Another area of functionality that users might wish to consider is workflow. Except in the smallest organisations, a number of people are involved in the process of calculating wages and salaries, preparing and submitting the payment file to Bacs, receiving and analysing report data from Bacs and feeding corrected data back into the host application. By taking advantage of some of the more advanced Bacstel-IP software functionality that is available, many of these processes can be configured as workflow routes ensuring that the correct member of staff automatically receives notifications relevant to their role. This can be extended to include the automatic routing of data back into the host application removing the requirement for manual intervention completely.

Secondly, are you keeping abreast of the wider changes that are taking place within the payments industry? Multi-national companies or subsidiaries of multi-nationals might consider the wider payments landscape as part of their strategic review of Bacstel-IP. With moves towards Faster (same day) Payments in the UK, a Single Euro Payments Area (Sepa) in Europe, and a proposed New Legal Framework for payments (that should allow easier centralisation of European payroll), the payments marketplace is undergoing fundamental change. Part of this will see an opening up of the Automated Clearing House (ACH) market of which Bacs is a part. If your organisation operates on a global basis or has global aspirations then it may be in your best interests to select a Bacstel-IP software solution that has global ACH compliance as part of its own strategic roadmap.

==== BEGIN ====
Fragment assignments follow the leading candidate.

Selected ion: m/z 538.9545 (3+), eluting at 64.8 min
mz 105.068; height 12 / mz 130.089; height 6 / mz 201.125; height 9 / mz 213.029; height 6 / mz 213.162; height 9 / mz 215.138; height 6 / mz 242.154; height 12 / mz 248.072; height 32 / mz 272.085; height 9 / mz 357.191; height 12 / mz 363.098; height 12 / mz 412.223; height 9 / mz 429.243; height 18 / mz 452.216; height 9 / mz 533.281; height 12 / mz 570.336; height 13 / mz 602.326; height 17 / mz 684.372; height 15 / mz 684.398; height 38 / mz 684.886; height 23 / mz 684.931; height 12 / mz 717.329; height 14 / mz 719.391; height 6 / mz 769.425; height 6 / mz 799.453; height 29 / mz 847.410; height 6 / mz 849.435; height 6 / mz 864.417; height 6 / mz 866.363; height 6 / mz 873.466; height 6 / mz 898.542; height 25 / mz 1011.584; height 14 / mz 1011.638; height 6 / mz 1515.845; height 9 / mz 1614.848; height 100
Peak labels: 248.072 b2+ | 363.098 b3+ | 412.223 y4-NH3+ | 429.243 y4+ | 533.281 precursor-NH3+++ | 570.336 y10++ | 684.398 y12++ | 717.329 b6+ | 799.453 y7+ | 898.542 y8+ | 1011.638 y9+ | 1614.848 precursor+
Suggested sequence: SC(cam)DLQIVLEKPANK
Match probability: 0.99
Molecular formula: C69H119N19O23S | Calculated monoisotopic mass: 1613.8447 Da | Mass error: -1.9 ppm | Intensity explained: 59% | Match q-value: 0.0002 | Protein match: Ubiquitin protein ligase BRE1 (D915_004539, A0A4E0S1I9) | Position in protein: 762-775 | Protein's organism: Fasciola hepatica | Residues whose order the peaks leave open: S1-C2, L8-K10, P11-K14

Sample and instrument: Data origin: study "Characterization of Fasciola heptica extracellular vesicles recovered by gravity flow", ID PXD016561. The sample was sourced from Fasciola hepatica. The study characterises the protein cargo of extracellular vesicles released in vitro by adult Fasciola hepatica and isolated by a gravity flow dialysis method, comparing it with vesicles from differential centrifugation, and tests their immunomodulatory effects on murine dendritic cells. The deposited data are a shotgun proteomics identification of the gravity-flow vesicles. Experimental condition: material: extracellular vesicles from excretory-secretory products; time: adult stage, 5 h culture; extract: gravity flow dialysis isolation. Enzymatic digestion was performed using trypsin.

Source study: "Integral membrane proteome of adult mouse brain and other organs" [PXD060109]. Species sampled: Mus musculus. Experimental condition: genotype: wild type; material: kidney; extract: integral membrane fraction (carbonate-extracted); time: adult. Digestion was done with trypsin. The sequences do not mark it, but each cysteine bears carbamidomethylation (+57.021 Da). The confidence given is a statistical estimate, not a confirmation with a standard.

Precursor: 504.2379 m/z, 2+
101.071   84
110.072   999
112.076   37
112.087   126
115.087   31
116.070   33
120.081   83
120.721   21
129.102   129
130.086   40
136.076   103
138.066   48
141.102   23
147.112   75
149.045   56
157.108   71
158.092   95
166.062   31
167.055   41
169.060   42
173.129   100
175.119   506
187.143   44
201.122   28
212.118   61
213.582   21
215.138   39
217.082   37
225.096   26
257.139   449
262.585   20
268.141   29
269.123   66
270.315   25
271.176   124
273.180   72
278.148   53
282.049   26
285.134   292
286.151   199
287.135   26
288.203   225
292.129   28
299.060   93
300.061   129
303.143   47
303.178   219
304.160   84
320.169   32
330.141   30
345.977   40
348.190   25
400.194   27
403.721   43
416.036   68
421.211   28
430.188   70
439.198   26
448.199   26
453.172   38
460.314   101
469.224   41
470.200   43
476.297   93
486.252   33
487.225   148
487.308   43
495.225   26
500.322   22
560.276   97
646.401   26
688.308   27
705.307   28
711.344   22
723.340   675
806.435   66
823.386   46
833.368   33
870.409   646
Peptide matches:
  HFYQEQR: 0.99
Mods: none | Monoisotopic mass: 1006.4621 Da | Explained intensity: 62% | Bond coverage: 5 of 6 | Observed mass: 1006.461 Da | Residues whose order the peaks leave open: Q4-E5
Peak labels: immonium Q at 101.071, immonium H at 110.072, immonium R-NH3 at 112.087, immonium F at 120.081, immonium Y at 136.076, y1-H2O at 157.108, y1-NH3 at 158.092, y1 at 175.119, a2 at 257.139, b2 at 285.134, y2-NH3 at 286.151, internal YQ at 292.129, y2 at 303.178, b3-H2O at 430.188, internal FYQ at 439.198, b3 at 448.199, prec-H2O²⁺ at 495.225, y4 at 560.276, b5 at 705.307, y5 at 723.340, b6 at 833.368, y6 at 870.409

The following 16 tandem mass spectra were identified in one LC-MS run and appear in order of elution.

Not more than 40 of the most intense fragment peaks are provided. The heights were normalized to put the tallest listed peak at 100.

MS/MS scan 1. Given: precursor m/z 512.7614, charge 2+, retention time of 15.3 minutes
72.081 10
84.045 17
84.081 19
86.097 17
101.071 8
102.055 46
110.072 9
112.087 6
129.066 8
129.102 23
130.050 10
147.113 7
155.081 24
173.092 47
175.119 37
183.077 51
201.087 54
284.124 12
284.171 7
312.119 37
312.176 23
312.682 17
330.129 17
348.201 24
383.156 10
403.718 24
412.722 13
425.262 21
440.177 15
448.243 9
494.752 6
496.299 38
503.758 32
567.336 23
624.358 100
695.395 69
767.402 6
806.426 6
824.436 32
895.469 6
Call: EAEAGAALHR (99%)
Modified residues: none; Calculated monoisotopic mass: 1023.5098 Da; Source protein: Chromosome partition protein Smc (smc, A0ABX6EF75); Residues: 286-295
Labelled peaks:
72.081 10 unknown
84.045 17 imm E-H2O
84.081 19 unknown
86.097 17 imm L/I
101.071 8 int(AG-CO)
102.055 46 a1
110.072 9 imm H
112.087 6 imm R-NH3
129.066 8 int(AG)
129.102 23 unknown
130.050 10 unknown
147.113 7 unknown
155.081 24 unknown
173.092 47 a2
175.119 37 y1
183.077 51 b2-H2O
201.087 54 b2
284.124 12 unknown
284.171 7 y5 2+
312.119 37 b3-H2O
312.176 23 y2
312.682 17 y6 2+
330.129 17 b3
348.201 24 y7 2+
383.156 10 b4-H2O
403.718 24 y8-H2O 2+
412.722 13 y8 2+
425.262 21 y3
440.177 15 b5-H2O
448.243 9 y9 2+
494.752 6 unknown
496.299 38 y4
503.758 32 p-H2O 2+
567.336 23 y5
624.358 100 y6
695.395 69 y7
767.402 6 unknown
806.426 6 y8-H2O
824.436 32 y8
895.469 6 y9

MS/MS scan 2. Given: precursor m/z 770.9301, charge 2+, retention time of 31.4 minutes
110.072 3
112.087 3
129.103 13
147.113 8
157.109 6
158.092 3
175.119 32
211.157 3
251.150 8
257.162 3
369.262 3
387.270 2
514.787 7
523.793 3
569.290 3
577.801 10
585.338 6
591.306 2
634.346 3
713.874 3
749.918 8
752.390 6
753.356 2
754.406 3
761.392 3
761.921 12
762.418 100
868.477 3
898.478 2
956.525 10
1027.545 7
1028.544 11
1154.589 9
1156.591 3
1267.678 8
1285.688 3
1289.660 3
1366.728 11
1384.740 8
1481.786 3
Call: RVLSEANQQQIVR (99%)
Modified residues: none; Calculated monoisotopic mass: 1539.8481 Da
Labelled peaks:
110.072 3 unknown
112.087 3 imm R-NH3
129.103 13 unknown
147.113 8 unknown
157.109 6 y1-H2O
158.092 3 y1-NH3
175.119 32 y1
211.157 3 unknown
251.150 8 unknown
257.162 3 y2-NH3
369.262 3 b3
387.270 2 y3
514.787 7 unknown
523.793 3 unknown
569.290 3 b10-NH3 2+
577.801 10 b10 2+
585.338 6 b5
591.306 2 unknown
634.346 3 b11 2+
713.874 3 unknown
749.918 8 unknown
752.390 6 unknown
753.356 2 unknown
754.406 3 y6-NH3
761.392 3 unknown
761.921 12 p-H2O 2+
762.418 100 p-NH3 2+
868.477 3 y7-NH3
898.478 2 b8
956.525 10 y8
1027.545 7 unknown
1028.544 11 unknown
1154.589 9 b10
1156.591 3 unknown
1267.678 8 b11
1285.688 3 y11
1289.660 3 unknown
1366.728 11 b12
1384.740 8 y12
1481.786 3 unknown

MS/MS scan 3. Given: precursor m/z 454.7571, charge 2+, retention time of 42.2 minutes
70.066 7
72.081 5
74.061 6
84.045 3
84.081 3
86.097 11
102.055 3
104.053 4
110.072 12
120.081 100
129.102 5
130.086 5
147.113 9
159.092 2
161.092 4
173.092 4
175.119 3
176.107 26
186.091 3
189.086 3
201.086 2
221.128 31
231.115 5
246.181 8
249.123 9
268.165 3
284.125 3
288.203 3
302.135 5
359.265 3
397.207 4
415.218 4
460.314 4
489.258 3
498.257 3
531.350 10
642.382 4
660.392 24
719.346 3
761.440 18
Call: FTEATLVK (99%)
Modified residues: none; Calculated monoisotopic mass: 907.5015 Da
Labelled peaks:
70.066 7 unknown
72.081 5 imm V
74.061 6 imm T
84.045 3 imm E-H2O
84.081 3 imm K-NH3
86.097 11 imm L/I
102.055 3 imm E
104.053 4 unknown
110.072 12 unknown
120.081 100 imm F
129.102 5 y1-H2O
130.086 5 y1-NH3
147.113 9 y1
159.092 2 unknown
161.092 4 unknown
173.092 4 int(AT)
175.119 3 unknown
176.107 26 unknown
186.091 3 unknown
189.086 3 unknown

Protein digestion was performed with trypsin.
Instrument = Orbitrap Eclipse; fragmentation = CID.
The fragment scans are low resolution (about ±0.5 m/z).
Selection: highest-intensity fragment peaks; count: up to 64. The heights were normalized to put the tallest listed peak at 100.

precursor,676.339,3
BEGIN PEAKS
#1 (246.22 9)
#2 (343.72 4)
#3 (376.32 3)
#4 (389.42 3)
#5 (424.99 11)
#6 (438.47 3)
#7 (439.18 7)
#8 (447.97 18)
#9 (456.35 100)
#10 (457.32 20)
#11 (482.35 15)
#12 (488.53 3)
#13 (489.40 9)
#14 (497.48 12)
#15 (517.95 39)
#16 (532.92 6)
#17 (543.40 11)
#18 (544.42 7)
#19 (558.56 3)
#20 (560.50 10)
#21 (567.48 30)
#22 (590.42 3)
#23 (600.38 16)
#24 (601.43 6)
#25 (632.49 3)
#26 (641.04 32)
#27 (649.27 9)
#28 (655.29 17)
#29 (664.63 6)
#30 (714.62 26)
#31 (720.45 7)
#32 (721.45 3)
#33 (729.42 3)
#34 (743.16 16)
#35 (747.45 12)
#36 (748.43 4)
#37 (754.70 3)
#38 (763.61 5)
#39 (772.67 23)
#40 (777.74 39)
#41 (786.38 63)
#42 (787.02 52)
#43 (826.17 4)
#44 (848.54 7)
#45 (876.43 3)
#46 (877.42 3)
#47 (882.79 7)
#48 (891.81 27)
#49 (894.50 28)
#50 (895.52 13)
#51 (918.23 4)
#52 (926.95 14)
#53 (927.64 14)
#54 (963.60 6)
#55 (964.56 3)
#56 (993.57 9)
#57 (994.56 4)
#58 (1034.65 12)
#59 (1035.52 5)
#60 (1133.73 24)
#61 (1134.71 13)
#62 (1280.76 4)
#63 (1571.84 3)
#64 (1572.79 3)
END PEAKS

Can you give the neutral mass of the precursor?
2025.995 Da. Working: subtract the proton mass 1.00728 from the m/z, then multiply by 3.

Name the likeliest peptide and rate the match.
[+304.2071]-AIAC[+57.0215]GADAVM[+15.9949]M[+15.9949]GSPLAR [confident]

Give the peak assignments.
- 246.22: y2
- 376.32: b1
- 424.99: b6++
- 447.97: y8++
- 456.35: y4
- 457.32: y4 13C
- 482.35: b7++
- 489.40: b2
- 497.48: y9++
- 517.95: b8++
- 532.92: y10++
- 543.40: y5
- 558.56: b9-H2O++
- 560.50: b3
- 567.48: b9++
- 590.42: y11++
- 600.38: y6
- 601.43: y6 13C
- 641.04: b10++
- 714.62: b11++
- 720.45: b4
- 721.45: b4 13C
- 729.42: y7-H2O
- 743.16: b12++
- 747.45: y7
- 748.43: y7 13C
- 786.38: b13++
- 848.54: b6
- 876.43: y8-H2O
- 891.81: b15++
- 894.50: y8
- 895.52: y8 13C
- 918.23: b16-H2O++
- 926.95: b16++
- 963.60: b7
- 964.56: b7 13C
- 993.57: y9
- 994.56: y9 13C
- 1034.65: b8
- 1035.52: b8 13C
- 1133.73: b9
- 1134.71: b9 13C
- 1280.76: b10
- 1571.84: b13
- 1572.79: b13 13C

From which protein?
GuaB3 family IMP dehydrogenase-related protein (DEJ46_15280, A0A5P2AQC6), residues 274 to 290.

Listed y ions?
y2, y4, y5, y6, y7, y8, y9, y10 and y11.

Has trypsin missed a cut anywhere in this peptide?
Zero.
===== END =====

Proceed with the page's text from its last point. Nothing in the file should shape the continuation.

Conclusion
The Bacstel-IP migration has been a tremendous success. But numerous companies have yet to be fully satisfied with their payment submission arrangements. In the rush to beat the deadline, some organisations have had to compromise on the level of sophistication of the payment systems and processes they have implemented. Others have yet to undertake a thorough review of their options in the light of everything that Bacstel-IP offers. A few thousand are now forced to rush through a migration process under the real commercial pressure to process their New Year payrolls.

During the heat of the migration campaign much was made of the range of efficiency improvements that were on offer with Bacstel-IP in areas such as automation, consolidation, effective electronic report handling and data validation. 2006 presents the opportunity for organisations that have not yet taken advantage of these innovations to reassess their value without a deadline putting pressure on the process.

The extent to which organisations will be able to capitalise on their investment in Bacstel-IP will be very much dependant on the chosen Bacstel-IP solution and its flexibility and scaleability to handle such advanced functionality, including HSMs. It may be that organisations will consider a further enhancement of their payment processes to enable them to reap the full potential of the new platform. This migration programme may have a lot of life left in it yet.